One of my Singapore cravings is a simple dish: Fried braised tofu with a big pile of minced pork on top.
You can find this in some hawker stalls — but you’ll likely find the better versions at zi char restaurants, which are casual Chinese eateries that serve inexpensive homespun dishes. (“Zi char” means “stir-fry” in Hokkien.)
As much as I adore this tofu dish, I hadn’t had a good version yet this trip back, so when my father mentioned liking a little zi char place his old schoolmates had taken him to recently, it was settled. Dinner at Sum Kee Food it was …
Now, this restaurant is located in a rather unusual setting — the Yeo Association building in southern Singapore. It’s an imposing old clan association building dedicated to the Yeo families of the country. If you’re not visiting the association or its temple, step around the corner and you’ll find this welcoming entrance.
There’s rather tranquil outdoor seating — where my father and his old schoolmates apparently got a little rowdy and started singing school songs from decades ago.
On your way into the air-conditioned main room, you’ll see this sign. I wondered what complaints or squabbles might have inspired it.
And here’s the air-conditioned room — very important these days in sweltering Singapore. Be sure you make a reservation as the room really filled up right after 7 p.m.
There’s a visual menu as well as specials on the board.
But we decided to consult with the waitress and order some of the specialties of the house. When my parents requested something spicy — eyeing the fish head curry on the table next door but deciding it was far too large for the three of us — the waitress suggested the kung fu pork ribs (Small: SGD $10; Medium SGD $15; Large SGD $20), pointing to a picture of fried pork ribs doused in a fiery orangey-red sauce.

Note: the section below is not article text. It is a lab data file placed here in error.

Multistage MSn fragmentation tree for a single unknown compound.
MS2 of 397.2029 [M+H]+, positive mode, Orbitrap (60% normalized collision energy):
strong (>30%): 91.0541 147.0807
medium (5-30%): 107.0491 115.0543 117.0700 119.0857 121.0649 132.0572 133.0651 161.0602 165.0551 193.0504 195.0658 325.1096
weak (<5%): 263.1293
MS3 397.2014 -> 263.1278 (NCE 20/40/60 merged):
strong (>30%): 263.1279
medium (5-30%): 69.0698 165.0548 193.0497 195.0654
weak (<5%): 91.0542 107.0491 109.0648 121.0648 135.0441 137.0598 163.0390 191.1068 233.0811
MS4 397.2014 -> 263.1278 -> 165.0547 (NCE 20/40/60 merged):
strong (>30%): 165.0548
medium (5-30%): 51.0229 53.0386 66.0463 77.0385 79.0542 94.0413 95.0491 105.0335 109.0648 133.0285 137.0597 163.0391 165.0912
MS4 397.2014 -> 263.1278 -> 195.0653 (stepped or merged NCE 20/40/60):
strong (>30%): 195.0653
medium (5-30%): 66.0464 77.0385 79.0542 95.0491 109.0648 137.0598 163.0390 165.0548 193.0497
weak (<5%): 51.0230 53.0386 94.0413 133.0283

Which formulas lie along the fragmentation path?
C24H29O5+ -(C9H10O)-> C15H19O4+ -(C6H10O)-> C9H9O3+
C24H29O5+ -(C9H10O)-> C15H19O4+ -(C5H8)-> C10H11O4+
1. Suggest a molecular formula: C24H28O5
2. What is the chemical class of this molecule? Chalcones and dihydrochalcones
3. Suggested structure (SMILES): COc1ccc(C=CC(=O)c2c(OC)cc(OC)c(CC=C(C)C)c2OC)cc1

And this is pretty much what we got. The boneless pork ribs were very nicely fried — crispy but not greasy — and the slightly sweet Thai-style chili sauce and julienned vegetables on top were a tasty accompaniment. My mother could not stop reaching over for more.
A noodle dish seemed in order and while the beef horfun (wide flat rice noodles) looked good in the photo, the Sum Lor horfun (Small: SGD$6; Medium: SGD$13; Large: SGD$25) was the specialty.
This turned out to be wide flat rice noodles braised in a fishy gravy and tossed with slices of fish and bean sprouts. I’m not the biggest fan of bean sprouts but this combination was nice — and the rather tender fish was nicely cooked.
I’d read that there were two must-try chicken specialties — the “Chicken bikini skin” (deep-fried chicken skin) and the “Ultraman chicken,” which is popcorn chicken coated with salted egg yolk and deep-fried.
As hungry as we were, it seemed just a bit much to order two deep-fried chicken dishes so the Ultraman it was. The small plate (SGD$12) came packed with little hot nuggets tossed with just a few fresh sliced chilis and it was delicious. The salted egg gave the chicken a crunchy, slightly crumbly crust, not unlike a cornmeal coating on an American-style fried chicken. But this being salted egg there was infinitely more flavor there.
So, after all that, how was my tofu (Small: SGD$12; Medium SGD$18; Large: SGD$24)? Well, it arrived looking very promising — the gravy was positively bubbling and the tofu looked nicely fried and puffy. Also, in addition to the usual minced pork, there were bits of shrimp, Chinese mushrooms and sliced vegetables that added different textures and varied flavors to the dish.
It didn’t quite gel for me, however — the gravy wasn’t earthy or porky enough and as a result the whole dish didn’t quite have enough oomph.
As we closed our meal with a table filled with mostly empty plates however, I realized this was a small imperfection. Everything else had very much hit the spot.
Sum Kee Food, No.2 Telok Blangah Street 31, Yeo’s Building, Singapore; +65.6737.3233 / 6333 8556; http://www.sumkee.com.sg/